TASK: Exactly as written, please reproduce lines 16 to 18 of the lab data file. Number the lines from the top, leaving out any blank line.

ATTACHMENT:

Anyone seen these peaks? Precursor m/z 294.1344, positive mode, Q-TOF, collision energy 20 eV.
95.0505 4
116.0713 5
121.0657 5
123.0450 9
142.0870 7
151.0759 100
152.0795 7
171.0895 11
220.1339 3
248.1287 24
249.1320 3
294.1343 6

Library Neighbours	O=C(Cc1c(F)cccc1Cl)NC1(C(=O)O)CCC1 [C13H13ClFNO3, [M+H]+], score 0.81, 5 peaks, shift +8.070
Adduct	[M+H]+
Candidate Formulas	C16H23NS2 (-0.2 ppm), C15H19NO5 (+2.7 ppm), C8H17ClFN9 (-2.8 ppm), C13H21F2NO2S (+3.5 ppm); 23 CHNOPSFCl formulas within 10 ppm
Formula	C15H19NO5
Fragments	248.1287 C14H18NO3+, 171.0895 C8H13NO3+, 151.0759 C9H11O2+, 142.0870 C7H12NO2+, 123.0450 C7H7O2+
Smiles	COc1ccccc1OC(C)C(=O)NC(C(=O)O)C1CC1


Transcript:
Candidate Formulas	C16H23NS2 (-0.2 ppm), C15H19NO5 (+2.7 ppm), C8H17ClFN9 (-2.8 ppm), C13H21F2NO2S (+3.5 ppm); 23 CHNOPSFCl formulas within 10 ppm
Formula	C15H19NO5
Fragments	248.1287 C14H18NO3+, 171.0895 C8H13NO3+, 151.0759 C9H11O2+, 142.0870 C7H12NO2+, 123.0450 C7H7O2+